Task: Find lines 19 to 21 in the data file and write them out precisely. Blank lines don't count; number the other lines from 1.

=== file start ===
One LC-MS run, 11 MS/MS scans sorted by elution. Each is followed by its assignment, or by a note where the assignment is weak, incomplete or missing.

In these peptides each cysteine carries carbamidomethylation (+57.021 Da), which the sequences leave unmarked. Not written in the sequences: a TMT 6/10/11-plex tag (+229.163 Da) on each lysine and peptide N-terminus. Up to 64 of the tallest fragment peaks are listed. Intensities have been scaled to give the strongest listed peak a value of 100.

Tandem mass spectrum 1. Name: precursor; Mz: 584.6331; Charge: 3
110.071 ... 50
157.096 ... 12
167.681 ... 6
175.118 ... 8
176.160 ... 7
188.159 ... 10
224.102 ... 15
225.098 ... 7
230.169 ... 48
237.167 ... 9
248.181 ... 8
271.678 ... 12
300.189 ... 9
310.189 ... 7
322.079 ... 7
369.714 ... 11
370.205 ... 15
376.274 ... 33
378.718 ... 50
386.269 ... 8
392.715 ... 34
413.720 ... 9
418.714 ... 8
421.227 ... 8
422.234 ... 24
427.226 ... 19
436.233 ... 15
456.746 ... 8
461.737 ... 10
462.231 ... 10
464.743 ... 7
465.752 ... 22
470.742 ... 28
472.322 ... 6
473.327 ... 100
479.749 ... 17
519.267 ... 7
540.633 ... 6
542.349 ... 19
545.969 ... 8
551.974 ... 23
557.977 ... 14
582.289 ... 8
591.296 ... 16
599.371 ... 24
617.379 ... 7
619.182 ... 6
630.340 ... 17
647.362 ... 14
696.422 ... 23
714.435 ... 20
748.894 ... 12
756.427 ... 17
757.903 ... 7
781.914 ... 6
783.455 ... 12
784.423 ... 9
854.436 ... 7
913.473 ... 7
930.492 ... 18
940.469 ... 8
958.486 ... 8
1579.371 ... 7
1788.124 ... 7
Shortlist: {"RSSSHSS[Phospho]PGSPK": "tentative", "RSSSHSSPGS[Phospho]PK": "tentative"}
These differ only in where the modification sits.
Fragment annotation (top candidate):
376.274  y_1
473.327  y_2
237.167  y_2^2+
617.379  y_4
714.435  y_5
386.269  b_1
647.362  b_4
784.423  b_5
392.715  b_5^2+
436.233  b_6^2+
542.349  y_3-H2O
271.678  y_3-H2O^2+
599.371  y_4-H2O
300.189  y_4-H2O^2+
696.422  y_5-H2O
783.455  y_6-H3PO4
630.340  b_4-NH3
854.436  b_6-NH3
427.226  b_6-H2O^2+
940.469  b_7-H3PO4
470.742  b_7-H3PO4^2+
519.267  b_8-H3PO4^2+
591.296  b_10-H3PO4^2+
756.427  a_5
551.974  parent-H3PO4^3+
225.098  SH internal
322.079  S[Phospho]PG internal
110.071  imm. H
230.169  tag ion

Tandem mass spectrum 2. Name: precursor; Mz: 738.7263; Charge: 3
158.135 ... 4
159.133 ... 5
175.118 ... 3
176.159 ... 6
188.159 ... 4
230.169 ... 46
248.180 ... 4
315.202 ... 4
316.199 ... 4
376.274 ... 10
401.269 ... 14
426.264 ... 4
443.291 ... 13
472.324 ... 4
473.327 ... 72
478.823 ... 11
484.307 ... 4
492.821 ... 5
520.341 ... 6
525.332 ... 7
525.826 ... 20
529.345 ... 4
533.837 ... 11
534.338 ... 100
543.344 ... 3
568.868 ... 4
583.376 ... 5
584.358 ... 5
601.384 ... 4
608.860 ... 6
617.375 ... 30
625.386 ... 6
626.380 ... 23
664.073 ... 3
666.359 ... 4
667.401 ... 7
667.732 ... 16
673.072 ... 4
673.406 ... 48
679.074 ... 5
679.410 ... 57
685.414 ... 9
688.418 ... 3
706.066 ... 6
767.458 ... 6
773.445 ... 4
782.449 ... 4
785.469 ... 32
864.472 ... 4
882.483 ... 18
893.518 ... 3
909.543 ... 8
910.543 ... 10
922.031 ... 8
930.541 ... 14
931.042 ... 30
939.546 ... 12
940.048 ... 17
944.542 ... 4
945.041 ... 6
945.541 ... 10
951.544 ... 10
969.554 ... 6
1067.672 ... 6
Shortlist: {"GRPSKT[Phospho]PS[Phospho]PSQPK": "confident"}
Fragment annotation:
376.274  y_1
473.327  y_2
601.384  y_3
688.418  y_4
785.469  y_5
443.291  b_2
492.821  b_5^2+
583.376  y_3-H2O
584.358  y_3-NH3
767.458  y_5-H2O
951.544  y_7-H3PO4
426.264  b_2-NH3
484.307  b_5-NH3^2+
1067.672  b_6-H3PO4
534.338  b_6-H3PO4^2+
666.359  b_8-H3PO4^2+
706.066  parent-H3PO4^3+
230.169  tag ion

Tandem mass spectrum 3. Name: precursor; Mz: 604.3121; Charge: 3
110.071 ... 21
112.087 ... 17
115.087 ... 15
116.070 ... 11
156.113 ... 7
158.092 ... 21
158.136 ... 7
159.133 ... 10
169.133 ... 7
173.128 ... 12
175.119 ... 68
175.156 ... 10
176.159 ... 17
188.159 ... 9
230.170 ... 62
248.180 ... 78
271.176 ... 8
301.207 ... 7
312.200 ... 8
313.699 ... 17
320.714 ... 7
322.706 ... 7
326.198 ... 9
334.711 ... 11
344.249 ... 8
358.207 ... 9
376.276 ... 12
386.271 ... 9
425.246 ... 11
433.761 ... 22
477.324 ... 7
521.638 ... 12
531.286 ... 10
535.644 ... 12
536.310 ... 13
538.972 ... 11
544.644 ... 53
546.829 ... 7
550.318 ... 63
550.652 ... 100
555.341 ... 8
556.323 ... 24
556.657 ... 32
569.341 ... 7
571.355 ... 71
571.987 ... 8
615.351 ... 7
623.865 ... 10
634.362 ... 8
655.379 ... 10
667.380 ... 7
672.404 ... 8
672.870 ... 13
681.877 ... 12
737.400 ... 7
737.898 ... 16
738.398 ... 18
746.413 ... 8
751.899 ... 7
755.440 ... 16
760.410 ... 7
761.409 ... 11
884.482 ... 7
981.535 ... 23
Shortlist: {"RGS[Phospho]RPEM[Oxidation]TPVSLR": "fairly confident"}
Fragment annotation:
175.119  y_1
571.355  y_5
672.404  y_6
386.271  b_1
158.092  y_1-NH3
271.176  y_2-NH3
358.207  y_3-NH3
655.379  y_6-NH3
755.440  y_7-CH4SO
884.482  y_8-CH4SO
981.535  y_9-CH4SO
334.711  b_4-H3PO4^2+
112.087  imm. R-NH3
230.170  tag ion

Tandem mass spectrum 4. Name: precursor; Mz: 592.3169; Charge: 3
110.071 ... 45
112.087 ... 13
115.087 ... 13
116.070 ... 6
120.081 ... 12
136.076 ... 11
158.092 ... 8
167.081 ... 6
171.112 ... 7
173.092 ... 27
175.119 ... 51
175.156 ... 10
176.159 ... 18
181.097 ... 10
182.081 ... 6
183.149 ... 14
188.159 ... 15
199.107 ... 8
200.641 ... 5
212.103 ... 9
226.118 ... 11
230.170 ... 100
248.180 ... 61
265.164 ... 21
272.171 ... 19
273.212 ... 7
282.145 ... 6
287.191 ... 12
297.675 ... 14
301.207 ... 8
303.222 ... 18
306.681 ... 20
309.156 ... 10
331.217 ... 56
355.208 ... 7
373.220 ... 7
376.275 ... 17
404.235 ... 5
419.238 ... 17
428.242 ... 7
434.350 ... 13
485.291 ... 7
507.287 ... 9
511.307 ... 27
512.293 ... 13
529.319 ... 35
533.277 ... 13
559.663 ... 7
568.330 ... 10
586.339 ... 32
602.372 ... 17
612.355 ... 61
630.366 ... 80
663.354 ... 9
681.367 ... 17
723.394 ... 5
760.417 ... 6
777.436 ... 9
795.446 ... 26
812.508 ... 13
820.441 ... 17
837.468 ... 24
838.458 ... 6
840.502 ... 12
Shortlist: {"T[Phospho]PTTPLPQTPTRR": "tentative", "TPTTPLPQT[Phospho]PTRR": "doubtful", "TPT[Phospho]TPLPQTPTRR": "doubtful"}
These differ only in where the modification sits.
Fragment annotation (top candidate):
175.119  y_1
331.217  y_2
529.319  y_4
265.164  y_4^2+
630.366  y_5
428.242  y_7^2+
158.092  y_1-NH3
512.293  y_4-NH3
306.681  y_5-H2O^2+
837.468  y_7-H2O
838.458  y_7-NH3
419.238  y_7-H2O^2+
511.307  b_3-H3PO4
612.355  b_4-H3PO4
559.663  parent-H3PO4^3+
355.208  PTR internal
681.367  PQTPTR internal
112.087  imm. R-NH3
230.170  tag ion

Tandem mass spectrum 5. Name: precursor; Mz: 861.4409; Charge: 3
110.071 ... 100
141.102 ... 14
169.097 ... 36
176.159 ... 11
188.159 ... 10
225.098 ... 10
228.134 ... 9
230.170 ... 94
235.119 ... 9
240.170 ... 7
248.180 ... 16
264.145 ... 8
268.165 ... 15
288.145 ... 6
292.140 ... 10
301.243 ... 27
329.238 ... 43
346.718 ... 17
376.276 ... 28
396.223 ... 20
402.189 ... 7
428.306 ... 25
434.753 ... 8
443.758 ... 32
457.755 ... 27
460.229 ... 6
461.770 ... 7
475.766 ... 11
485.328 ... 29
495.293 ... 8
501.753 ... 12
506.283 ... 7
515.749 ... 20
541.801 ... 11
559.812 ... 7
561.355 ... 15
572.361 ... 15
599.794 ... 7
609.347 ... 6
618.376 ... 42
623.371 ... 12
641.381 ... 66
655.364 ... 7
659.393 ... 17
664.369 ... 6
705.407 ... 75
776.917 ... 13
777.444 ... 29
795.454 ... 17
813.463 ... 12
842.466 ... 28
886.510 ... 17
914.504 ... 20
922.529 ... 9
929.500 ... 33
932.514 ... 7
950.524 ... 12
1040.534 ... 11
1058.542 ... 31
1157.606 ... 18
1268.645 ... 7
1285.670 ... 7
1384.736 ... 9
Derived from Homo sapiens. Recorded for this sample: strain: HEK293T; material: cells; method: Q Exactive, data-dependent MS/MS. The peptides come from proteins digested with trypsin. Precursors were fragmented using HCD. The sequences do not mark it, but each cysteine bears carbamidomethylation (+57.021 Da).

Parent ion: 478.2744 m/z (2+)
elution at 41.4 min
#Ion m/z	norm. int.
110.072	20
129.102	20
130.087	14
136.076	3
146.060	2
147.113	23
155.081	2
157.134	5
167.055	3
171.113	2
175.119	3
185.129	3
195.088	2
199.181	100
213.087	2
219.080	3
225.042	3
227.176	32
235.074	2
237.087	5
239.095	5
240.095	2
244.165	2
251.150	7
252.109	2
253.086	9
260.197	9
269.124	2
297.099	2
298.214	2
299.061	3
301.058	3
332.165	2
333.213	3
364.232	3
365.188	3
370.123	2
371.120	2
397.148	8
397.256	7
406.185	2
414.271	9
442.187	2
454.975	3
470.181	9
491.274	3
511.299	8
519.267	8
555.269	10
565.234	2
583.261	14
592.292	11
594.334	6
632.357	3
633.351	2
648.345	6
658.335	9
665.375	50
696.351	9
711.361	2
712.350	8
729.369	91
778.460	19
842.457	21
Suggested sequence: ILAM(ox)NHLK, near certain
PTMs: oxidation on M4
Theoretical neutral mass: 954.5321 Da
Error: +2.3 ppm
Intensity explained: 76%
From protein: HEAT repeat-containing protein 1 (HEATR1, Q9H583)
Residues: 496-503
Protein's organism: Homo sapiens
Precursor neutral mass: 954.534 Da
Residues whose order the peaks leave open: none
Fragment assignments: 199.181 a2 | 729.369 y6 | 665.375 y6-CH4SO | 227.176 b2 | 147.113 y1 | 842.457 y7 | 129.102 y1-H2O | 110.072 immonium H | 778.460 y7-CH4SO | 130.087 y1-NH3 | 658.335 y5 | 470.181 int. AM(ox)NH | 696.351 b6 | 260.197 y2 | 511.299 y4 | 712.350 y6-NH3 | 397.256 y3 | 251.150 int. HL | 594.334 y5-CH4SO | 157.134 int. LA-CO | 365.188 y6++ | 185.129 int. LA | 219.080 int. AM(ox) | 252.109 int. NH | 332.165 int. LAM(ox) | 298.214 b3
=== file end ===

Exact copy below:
369.714 ... 11
370.205 ... 15
376.274 ... 33